The race continues

More statewide ballots were counted and reported to the Arizona Secretary of State last night, slowly shrinking the number of uncounted ballots. Nearly 345,000 ballots are still being counted in Maricopa County, leaving some close statewide and even a few legislative races undetermined. The Maricopa County Recorder will update its ballot count at 5 p.m. today.

This biggest shift yesterday was in the race between Congresswoman Martha McSally (R) and Congresswoman Kyrsten Sinema (D), who are still neck and neck for the U.S. Senate seat, but Sinema has now taken the lead. The race is still too close to call with Sinema ahead of McSally by 8,936 votes (.45 percent).

Kyrsten Sinema’s campaign manager released the following statement prior Maricopa County releasing the latest numbers, feeling confident Sinema will be the next senator:

“Arizonans must have faith that their votes are counted, and we are working diligently to ensure that count proceeds in a fair, transparent, and timely manner that voters can trust. To that end, we have spent the hours since the polls closed tracking down ballots and know there are more than 600,000 left to be counted across the state. We also know that when the Maricopa County Recorder releases its first batch of ballots this evening, there will still be approximately half a million votes left to count. Once they are counted, we are confident that Kyrsten Sinema will be the next Senator for the state of Arizona.”

However, McSally’s team is equally confident that the former fighter pilot will be elected Arizona’s next U.S. Senator. McSally Campaign CEO Jim Bognet said in a written statement, “With half a million ballots left to count we remain confident that as votes continue to come in from counties across the state, Martha McSally will be elected Arizona’s next Senator.”

According to the McSally campaign, the bulk of the remaining ballots are those dropped at the polls on Election Day. The campaign believes approximately 200,000 votes to favor Martha because more high propensity Republican early voters had not turned in their early ballots as of Election Day.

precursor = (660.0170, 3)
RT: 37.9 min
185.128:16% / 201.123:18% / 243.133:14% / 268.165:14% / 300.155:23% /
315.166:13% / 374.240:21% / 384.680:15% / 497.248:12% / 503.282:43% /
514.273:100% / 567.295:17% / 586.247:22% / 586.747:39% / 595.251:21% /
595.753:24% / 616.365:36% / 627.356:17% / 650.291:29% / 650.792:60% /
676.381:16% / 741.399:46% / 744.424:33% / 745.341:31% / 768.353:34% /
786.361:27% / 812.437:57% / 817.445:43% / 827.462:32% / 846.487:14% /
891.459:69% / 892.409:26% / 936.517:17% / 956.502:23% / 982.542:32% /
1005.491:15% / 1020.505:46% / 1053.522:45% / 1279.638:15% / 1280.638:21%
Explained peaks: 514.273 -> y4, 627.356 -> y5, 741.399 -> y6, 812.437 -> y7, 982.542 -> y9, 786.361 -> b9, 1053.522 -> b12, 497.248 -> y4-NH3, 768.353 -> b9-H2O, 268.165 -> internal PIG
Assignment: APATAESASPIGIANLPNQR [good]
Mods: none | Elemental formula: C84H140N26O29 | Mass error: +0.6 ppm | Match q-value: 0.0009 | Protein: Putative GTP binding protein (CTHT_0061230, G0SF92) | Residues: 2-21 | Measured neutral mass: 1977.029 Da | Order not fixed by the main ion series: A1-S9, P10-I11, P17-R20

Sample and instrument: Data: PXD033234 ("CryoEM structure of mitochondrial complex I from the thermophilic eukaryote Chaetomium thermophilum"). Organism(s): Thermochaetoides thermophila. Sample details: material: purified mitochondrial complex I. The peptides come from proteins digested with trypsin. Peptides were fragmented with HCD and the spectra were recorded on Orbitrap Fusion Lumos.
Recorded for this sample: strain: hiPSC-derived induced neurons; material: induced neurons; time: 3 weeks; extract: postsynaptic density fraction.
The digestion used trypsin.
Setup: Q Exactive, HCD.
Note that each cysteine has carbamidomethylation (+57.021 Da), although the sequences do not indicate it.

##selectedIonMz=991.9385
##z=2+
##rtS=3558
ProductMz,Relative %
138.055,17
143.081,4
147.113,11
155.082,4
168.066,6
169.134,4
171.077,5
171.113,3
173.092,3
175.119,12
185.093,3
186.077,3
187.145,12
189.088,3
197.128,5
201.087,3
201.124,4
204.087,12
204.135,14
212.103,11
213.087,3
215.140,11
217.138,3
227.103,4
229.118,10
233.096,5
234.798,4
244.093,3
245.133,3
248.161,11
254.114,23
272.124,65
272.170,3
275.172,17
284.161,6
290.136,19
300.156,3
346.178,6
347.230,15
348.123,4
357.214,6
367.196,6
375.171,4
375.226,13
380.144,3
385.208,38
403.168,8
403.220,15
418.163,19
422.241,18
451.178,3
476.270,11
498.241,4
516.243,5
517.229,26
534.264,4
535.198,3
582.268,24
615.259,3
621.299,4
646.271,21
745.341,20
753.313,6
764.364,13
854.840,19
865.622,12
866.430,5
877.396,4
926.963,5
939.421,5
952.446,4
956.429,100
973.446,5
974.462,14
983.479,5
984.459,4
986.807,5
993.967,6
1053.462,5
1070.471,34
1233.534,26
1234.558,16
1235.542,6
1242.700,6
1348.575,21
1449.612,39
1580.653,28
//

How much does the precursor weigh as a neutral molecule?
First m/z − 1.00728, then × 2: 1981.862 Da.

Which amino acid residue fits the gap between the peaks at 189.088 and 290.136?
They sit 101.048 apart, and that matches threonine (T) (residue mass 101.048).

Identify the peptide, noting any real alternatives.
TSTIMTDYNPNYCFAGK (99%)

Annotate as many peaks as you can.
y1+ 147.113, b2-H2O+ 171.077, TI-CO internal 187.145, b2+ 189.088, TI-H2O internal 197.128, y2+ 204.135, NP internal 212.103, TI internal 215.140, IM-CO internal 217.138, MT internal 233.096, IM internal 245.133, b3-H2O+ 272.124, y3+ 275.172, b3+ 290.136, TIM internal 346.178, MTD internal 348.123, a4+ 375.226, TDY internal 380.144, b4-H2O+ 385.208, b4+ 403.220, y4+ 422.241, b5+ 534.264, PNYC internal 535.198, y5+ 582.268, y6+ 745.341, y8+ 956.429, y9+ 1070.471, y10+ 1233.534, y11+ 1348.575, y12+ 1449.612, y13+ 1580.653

Regardless, the votes cast for the two Senate candidates in Maricopa County have now surpassed the number of ballots cast in 2016 for then-presidential candidates Donald Trump and Hillary Clinton.

The uncounted ballots have left some statewide and legislative races up in the air. As of this morning:

  • Kathy Hoffman (D) now leads Frank Riggs (R) in the race for superintendent of public instruction by more than 20,066 votes (1 percent).
  • Steve Gaynor (R) is ahead of Katie Hobbs (D) by 20,184 votes (.5 percent) for secretary of state. Although the AP called the race on election night, Hobbs has yet to concede.
  • In Legislative District 17, three candidates are vying for two seats in the Arizona House of Representatives. Jeff Weninger (R) is in the lead with a total of 36,504 votes. Jennifer Pawlik (D) is gaining traction ahead of Nora Ellen (R) by 1,763 votes.
  • In the Legislative District 28 House race, Kelli Butler is in the lead with a total of 36,983 votes. Aaron Lieberman (D) has extended his lead ahead of Maria Syms (R) by 1,441 votes. Syms is ahead of Kathy Pappas Petsas (R) by 499 votes.
  • For state senator in Legislative District 28, Kate Brophy McGee (R) is ahead of Christine Marsh (D) by 808 votes.
  • The margin for the Corporation Commission is shrinking as Justin Olson (R) is in the lead with 860,727 votes. Rodney Glassman (R) is ahead of Sandra Kennedy (D) by 6,950 votes. Kiana Sears (D) trails Kennedy by 59,664 votes.

In addition to Maricopa County, the following Arizona counties had outstanding ballots as of yesterday afternoon:

  • Apache: 2.9k
  • Cochise: 626
  • Coconino: 10.5k
  • Gila: unknown (0 est.)
  • La Paz: 576
  • Maricopa: 345k
  • Mohave: 4k
  • Navajo: 4k
  • Pima: 53k
  • Pinal: 29k
  • Santa Cruz: 2.2k
  • Yavapai: 4k
  • Yuma: 341

Morgan Carr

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